One standard argument against raising the minimum wage is based on the claim that it would hurt small businesses. This argument has some merit, at least in the context of small businesses with narrow profit margins or relatively low income. While companies like Amazon and McDonalds could increase employee wages while still making a handsome profit for upper management and shareholders, a small business that is just barely making a profit or has limited income could be hard pressed to increase wages without running at a loss.
To use an imaginary example, suppose Larry owns Larry’s Lawn Care and pays his workers $10 an hour. He charges his customers what amounts to $20 an hour for the labor of his employees and has expenses equal to about $5 an hour, so Larry makes a profit of $5 for every hour an employee works. He also draws a salary for his work running the business and working on lawns—this is worked in the billing on top of the $20 per hour charged for labor.
But if the minimum wage were increased to $15 an hour then Larry would make no profit unless he cut expenses or increased the cost. If cutting expenses is not a viable option, then Larry will need to increase the cost of his services to profit from his business. This increase, some would argue, could cause a loss of business which would lead to fewer hours for employees—thus causing a loss of income or even resulting in employees being fired.
It could be countered that if Larry’s business is breaking even while Larry is earning a wage for his own labor, then everything is good—Larry and his workers would seem to be getting what they deserve within the context of what customers are willing to pay for the services. But if the business was experiencing a loss and could not make full payroll because the wages and the bare bones cost of operating the business exceeded what customers would pay, then it can be claimed that the increase in wages hurt the business and employees. This is the sort of scenario used in making the small business argument against minimum wage. The reasoning is that because of the harms of increasing wages (which is an empirical matter) the wages should not be increases.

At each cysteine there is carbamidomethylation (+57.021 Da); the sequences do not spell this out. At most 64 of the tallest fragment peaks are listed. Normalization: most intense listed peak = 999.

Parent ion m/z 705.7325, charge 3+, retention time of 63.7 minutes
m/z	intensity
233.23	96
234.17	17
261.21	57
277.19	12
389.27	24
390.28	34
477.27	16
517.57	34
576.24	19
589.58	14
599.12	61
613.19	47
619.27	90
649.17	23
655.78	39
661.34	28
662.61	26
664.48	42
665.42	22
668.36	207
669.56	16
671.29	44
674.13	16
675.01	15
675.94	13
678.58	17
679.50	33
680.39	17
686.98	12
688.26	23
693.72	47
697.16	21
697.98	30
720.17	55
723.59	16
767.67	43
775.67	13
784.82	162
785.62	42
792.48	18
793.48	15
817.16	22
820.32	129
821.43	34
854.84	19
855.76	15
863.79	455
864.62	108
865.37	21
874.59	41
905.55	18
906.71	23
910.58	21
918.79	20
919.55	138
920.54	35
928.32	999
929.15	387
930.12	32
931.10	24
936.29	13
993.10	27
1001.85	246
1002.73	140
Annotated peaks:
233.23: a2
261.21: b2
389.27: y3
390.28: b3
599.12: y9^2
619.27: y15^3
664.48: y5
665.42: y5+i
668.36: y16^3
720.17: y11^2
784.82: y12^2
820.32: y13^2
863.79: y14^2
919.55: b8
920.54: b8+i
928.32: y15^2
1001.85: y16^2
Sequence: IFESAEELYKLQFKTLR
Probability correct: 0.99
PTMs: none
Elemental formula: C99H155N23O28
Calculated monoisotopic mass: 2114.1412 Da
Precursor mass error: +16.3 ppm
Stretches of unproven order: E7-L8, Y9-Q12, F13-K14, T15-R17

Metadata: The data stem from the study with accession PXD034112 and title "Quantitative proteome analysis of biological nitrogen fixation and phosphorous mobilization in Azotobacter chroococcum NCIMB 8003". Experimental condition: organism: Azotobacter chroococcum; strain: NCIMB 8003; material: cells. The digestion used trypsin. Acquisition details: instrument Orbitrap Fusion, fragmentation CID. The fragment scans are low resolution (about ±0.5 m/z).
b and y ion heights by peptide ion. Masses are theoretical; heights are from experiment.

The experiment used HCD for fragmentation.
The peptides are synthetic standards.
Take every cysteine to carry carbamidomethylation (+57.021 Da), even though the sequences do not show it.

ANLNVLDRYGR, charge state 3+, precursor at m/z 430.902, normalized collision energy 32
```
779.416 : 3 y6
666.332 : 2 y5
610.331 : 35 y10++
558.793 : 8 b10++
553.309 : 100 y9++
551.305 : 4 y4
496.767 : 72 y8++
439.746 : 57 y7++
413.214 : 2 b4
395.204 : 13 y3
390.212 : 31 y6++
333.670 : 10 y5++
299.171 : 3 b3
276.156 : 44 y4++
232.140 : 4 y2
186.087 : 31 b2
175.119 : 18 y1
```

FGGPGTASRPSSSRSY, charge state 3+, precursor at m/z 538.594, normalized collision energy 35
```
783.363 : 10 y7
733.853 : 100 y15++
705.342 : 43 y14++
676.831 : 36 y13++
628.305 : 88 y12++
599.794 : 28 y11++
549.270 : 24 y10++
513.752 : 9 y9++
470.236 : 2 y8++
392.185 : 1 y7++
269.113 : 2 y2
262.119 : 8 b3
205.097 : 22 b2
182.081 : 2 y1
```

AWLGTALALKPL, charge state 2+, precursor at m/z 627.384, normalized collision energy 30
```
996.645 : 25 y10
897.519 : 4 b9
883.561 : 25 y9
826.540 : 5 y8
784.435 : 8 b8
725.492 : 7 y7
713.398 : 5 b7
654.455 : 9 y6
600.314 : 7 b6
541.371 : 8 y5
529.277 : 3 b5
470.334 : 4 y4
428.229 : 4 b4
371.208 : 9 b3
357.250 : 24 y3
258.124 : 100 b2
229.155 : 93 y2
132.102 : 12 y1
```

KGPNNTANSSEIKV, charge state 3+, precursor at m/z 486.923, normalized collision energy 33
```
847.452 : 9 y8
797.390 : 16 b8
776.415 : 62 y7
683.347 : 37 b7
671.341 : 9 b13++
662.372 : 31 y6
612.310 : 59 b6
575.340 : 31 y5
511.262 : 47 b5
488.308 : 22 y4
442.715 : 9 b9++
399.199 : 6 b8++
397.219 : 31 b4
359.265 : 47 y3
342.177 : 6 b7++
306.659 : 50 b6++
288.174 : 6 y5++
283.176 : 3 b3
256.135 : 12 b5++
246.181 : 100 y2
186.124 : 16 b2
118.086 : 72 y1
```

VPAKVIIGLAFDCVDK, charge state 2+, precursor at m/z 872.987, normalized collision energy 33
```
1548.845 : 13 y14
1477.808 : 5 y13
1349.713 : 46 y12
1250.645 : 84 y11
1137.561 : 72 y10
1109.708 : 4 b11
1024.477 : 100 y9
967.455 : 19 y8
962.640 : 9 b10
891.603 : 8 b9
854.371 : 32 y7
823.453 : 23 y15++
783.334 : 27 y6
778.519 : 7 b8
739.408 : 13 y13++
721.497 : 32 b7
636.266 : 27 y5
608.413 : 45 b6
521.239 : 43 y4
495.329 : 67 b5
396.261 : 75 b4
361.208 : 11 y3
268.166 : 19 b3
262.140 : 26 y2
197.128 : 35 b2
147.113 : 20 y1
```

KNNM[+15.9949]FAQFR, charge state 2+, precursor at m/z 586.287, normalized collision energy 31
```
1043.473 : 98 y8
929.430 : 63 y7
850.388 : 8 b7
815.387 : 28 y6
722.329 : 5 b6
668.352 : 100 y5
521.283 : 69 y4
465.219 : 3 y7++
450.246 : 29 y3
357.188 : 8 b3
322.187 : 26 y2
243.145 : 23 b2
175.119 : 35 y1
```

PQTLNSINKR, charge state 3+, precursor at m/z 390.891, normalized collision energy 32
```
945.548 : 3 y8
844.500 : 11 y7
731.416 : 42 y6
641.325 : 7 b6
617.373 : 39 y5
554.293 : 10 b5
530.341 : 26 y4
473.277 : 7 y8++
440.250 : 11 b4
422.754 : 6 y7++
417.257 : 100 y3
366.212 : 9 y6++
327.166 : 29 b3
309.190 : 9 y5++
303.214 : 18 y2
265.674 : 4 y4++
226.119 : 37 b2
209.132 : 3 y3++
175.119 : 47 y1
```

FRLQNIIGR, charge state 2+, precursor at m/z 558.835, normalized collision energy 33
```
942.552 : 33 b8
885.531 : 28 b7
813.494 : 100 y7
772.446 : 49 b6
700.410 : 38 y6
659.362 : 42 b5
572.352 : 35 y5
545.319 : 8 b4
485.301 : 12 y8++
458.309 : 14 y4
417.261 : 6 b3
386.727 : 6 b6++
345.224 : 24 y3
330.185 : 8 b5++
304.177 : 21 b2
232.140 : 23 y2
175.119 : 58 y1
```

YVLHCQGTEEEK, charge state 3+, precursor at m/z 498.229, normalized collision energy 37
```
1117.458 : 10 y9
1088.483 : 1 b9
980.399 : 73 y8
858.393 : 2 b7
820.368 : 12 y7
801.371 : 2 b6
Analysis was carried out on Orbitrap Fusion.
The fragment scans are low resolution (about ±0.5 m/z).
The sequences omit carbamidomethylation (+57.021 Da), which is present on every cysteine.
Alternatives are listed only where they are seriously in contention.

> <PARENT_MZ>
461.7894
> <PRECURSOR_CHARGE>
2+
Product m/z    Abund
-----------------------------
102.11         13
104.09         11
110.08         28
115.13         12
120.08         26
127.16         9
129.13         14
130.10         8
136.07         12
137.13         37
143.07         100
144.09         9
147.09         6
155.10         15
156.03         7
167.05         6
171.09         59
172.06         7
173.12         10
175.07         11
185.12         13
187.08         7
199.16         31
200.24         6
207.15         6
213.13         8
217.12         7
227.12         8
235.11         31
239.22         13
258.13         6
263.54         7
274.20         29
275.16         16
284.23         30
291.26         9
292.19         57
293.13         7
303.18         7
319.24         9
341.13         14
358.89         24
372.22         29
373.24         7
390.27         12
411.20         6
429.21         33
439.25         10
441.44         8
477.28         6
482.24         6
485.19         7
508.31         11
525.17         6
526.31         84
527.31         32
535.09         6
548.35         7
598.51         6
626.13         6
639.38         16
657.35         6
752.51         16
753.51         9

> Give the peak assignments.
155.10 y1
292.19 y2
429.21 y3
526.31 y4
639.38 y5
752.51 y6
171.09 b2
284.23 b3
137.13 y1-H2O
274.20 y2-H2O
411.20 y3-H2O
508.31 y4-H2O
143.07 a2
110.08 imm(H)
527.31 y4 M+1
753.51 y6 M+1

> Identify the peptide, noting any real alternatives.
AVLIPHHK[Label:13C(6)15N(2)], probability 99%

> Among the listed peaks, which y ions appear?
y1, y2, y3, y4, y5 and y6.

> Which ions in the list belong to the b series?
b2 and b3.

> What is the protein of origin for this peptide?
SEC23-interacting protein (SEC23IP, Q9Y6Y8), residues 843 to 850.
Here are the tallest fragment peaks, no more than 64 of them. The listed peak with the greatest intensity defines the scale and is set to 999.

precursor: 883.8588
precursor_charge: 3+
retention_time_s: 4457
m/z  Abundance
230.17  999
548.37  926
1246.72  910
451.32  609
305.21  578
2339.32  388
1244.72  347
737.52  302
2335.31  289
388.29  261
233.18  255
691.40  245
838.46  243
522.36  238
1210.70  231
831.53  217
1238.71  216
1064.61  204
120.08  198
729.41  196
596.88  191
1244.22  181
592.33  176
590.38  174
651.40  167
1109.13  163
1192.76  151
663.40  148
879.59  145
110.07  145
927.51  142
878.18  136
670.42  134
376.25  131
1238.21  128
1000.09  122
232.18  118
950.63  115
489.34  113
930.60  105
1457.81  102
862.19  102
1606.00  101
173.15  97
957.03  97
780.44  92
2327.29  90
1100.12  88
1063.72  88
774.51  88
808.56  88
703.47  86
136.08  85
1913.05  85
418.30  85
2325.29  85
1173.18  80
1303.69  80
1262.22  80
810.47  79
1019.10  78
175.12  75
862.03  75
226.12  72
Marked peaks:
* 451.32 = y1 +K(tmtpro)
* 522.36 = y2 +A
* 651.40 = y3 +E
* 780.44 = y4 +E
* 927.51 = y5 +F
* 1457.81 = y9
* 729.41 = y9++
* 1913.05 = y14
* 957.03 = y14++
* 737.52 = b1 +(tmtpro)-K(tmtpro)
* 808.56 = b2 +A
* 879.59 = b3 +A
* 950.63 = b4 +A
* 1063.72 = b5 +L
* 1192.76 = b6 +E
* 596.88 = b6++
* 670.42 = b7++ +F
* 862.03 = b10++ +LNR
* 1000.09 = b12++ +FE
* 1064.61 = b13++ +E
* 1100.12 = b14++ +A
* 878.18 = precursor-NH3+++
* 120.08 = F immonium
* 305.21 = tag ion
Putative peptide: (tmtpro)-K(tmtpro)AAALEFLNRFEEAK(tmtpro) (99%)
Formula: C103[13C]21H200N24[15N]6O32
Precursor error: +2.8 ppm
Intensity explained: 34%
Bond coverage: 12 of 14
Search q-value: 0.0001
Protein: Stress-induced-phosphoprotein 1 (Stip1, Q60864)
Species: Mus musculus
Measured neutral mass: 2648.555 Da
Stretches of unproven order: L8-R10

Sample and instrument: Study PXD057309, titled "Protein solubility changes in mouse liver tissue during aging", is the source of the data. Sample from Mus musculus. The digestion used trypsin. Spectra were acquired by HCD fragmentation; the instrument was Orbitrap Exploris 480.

But it must be noted operating costs (and such) are also a factor—if gas and equipment costs were lower, the lawn care business would have more income. But it is generally not argued that the cost of such things should be kept low by the government to aid small businesses—the burden of keeping small businesses profitable is thus put on the employees. One could argue that keeping the operating costs low would hurt other businesses and thus (possibly) hurt other employees—but this is a choice about who is harmed and how. Increasing what the customers pay would also shift the harms, which is also a choice. But one would need to sort out the impact of increasing prices in terms of how it would impact available hours and jobs. Interestingly, those who argue against minimum wage tend to accept that companies can raise prices to increase profits even when doing so could result in employees losing hours or jobs—in fact, companies are often rewarded financially for firing people. To be consistent, someone who argues that increasing minimum wage is wrong because it would hurt employees by reducing hours or costing jobs must also argue that profitable policies that result in workers losing hours or jobs would also be wrong. Otherwise, it would be evident that the argument has nothing to do with protecting employees and everything to do with protecting profit. An honest argument would be refreshing: wages should not be increased because owners would make less profit.
It is also often argued that the increase in wages would hurt small businesses because larger companies can afford to pay these wages while still making vast profits. One easy reply is that if this is true, then small business could have an exception—perhaps requiring that they prove they would be unfairly harmed. A second reply is that those who argue against increasing the minimum wage on this ground would also need to argue that small businesses be protected from larger businesses in other ways. After all, if the minimum wage should not be increased because smaller businesses cannot compete with large business, then the state should also see to it that larger businesses do not enjoy other advantages over small businesses. If one is not willing to accept this view, then it is likely that one does not care about small businesses—one just does not want wages increased. At third reply is the free market reply: if small businesses cannot compete on wages, then they will go out of business just as they would if they cannot compete in other ways.
A final response to the small business argument is to point out that the argument can be taken to be that minimum wage should not be increased because doing so would decrease the income of small business owners. This seems to assume that the owners are entitled to their profits. But employees can point out that not increasing the minimum wage (even if only to match inflation) reduces their income as inflation reduces the value of their wages. So, if reducing income is wrong, then not increasing the minimum wage to at least account for inflation would be wrong—after all the owners would still me making the same profit they were before (adjusted for inflation). As such, those who oppose increasing the minimum wage to at least account for inflation cannot consistently use the small business argument—unless they are willing to be clear that what they are concerned with is the profits of the owners rather than alleged harms that might arise to employees.